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Tablets: Study Tool or Digital Distraction?

Posted by Dean Asher on Apr 7, 2015 12:00:00 AM
Topics: K-12, studying, retail technology, digital content

While print continues to be the most popular medium among students, digital materials are continuing to make inroads in US and international education. eBooks often carry cheaper sticker prices than print books and we’ve already shared with you a number of sites and apps that can make studying in the digital age easier, but do the games and distractions tablets place in students’ hands outweigh the benefits?

As with anything, there are pros and cons to using tablets as a studying and educational tool.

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First, the downside.

While it’s true that the digital titles your students can buy to use with their tablets are cheaper than print textbooks, the devices they’d use to read them can cost several hundred dollars. While this may be a sound investment if your program will provide the devices to students, (and if students will continue to use them throughout their academic careers,) this can be cost prohibitive for students who must buy their own.

Though competition with other tablet and smartphone designs is driving tablet costs down, only about one in every four American households owns a tablet, only half of Americans own a tablet. That number is increasing, but it can still be a challenge for implementing tablet usage today.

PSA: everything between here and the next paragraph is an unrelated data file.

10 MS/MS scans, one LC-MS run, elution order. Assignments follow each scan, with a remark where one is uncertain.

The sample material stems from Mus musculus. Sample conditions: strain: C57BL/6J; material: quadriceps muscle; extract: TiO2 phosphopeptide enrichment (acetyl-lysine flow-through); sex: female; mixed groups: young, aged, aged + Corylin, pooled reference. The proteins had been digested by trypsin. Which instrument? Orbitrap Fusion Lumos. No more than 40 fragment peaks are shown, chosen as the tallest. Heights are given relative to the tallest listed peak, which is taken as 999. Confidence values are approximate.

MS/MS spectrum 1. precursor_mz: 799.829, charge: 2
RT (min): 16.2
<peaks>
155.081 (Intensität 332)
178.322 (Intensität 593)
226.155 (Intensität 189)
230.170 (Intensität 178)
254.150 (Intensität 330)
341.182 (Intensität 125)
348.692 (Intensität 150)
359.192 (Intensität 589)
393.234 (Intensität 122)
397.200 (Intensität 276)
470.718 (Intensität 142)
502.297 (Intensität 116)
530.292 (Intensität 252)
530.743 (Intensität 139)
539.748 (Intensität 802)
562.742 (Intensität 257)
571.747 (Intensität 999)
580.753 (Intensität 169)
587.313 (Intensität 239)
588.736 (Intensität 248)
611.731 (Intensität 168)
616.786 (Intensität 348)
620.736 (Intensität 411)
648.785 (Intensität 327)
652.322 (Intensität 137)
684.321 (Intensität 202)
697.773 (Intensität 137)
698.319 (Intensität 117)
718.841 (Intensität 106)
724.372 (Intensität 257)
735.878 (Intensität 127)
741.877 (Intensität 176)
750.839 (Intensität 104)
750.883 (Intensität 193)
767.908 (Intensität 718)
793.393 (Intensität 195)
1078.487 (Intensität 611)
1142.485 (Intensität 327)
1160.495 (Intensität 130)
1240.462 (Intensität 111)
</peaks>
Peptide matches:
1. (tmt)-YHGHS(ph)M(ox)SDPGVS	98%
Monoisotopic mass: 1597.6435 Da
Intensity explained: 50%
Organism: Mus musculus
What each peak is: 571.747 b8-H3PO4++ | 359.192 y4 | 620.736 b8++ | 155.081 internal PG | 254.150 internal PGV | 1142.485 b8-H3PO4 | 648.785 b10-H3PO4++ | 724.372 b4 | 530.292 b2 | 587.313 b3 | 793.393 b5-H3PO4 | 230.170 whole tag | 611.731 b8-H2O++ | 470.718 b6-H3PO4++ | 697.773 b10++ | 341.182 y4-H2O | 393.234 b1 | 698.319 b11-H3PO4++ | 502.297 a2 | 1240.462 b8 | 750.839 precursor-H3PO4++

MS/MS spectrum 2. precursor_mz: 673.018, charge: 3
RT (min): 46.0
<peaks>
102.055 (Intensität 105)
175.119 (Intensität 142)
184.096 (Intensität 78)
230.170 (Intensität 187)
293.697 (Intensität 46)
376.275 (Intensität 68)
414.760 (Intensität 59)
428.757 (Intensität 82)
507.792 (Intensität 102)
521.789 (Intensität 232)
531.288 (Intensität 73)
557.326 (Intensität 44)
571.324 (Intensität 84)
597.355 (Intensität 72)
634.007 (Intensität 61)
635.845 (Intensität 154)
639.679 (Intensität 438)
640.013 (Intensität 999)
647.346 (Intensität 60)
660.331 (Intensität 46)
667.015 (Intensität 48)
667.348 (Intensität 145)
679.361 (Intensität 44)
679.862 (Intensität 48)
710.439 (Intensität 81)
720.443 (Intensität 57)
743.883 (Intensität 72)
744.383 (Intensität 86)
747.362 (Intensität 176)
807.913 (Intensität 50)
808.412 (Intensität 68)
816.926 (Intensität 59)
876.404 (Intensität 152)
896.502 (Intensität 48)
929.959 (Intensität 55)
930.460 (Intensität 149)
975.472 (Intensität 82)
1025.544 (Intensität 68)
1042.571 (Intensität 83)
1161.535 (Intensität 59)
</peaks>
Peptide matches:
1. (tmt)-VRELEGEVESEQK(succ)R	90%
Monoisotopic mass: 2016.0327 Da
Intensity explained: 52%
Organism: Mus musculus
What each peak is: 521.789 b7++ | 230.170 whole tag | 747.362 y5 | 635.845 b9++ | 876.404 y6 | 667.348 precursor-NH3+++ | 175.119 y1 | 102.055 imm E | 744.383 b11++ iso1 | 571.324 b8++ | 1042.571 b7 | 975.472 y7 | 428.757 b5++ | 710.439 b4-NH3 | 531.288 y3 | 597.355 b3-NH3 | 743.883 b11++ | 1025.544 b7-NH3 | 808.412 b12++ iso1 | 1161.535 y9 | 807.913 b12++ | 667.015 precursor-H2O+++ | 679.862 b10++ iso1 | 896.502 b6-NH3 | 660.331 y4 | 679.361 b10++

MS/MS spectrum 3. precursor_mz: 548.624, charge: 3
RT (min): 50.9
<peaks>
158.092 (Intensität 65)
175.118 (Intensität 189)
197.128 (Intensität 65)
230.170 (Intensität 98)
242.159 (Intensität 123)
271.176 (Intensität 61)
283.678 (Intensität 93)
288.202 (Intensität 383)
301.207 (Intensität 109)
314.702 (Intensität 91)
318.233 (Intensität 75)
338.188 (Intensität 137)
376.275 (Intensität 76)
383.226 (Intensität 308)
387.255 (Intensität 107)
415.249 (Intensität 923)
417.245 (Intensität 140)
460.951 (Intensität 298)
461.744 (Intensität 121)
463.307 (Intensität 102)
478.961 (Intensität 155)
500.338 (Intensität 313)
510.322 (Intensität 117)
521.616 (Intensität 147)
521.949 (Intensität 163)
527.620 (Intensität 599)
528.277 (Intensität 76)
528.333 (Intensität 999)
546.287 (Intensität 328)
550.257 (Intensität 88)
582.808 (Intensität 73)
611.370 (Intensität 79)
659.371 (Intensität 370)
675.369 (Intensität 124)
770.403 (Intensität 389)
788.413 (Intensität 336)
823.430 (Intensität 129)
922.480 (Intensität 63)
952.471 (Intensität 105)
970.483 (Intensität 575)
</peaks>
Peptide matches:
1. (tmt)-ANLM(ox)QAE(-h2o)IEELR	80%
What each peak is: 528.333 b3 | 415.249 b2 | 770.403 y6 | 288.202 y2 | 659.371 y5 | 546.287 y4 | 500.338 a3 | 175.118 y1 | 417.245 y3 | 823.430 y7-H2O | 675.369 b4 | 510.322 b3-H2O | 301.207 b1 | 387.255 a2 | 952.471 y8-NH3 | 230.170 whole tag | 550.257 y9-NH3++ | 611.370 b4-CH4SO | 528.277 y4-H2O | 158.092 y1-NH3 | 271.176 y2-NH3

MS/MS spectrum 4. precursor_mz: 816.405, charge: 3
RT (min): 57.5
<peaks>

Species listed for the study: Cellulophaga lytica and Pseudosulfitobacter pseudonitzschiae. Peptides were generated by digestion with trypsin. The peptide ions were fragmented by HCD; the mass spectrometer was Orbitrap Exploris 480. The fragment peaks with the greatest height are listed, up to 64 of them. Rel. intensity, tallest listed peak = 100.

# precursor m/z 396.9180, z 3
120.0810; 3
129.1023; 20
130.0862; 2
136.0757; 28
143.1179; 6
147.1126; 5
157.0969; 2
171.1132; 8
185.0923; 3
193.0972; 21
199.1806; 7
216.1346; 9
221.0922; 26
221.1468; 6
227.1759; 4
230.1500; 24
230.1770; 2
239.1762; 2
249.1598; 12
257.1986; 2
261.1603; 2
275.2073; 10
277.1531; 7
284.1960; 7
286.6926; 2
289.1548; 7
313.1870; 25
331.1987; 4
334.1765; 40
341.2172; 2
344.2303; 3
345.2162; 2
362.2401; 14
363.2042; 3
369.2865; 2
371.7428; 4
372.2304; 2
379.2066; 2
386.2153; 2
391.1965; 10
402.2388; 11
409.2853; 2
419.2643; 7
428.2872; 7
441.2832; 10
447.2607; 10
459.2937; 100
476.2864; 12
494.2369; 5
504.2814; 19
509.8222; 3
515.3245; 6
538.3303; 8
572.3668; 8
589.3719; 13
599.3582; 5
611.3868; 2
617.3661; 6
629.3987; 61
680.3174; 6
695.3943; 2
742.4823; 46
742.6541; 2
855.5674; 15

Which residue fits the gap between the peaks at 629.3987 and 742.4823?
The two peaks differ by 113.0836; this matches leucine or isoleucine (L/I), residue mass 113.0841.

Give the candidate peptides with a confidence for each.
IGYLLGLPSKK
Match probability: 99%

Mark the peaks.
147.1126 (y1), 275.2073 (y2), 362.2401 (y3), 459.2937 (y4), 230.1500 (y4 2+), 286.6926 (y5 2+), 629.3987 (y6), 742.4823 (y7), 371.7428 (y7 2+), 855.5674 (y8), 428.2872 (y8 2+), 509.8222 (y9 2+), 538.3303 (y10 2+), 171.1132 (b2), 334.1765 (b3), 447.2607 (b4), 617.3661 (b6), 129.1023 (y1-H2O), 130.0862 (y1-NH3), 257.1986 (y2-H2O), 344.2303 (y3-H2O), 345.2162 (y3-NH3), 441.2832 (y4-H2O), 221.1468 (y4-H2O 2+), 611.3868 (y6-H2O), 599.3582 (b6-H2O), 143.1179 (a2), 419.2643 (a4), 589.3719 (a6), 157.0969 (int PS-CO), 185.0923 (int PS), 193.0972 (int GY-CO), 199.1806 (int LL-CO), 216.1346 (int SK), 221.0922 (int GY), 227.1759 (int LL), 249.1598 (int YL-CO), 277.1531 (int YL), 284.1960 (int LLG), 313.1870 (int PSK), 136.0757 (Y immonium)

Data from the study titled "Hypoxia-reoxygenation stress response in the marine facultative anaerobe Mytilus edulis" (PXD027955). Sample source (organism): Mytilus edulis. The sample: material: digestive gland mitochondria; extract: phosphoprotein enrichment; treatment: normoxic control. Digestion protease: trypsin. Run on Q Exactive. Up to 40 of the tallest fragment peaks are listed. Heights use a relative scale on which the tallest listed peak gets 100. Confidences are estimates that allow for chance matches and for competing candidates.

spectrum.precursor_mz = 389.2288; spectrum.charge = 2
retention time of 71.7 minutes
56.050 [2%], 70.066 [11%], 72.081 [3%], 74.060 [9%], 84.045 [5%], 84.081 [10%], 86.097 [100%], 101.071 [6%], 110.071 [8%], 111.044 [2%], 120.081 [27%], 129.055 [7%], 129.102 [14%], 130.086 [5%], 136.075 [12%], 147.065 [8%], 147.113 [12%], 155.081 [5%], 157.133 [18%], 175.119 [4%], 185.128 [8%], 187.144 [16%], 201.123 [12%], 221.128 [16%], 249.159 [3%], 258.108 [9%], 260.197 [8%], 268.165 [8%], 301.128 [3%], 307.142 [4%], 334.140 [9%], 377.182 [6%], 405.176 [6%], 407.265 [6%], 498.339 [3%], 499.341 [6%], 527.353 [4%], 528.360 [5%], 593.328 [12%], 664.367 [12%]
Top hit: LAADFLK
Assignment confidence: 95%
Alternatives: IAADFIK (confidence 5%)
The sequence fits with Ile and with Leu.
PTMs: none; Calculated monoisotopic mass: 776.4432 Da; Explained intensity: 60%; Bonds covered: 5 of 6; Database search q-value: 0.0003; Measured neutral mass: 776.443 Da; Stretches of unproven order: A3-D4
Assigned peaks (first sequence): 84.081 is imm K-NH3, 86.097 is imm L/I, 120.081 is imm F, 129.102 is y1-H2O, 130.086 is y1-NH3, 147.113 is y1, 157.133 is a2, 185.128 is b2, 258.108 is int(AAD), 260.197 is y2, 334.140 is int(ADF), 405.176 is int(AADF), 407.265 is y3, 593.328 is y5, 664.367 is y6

And with access to games, music and other sites on the same device as eBooks and study guides, many students are finding it harder to focus solely on their studies with tablets. Four-fifths of students aged 8-18 multitask when using media.

Now for the pros.

They really can make learning more intuitive

One Laptop Per Child is an organization that seeks to improve students’ access to and proficiency with educational technology. In 2012, they conducted an experiment where they gave tablets with pre-installed educational programs to students in remote Ethiopian villages and observed the results.

Astonishingly, the children — all of whom were illiterate and had no previous exposure to written language — were able to learn to sing the alphabet song and spell a number of words after a few months, with no other instruction. Used with the right software, tablets can definitely have a positive impact on a students’ learning and engagement.

Tablets have been known to improve standardized test scores

Textbook publisher Houghton Mifflin Harcourt tested an interactive, digital version of one of its Algebra 1 textbooks for the iPad against one of its print versions in a California school district. The result: students who used the digital version scored 20 percent higher on standardized tests than those who used traditional books.

Teachers agree tablets enrich the classroom

In a 2012 PBS LearningMedia survey, 81 percent of teachers who responded across all grade levels said tablets “enrich classroom education.” enrich classroom education. They allowed a more one-on-one engagement with the websites, online images and activities teachers in digitally integrated classrooms like to implement, and can increase student motivation and reinforce or expand upon the content teachers are presenting to their students.

The Conclusion

While there are factors like cost and comfort to consider, tablets can definitely make great study companions for many students. While few students may currently have access to the technology to make it obligatory, encouraging tablet use in the classroom can have tremendous benefit for students and teachers alike!

About Dean Asher

Dean Asher is a former copywriter with MBS. Though he no longer writes for us, he is still proud of having helped this blog continue to evolve as an industry-leading resource of news and original content.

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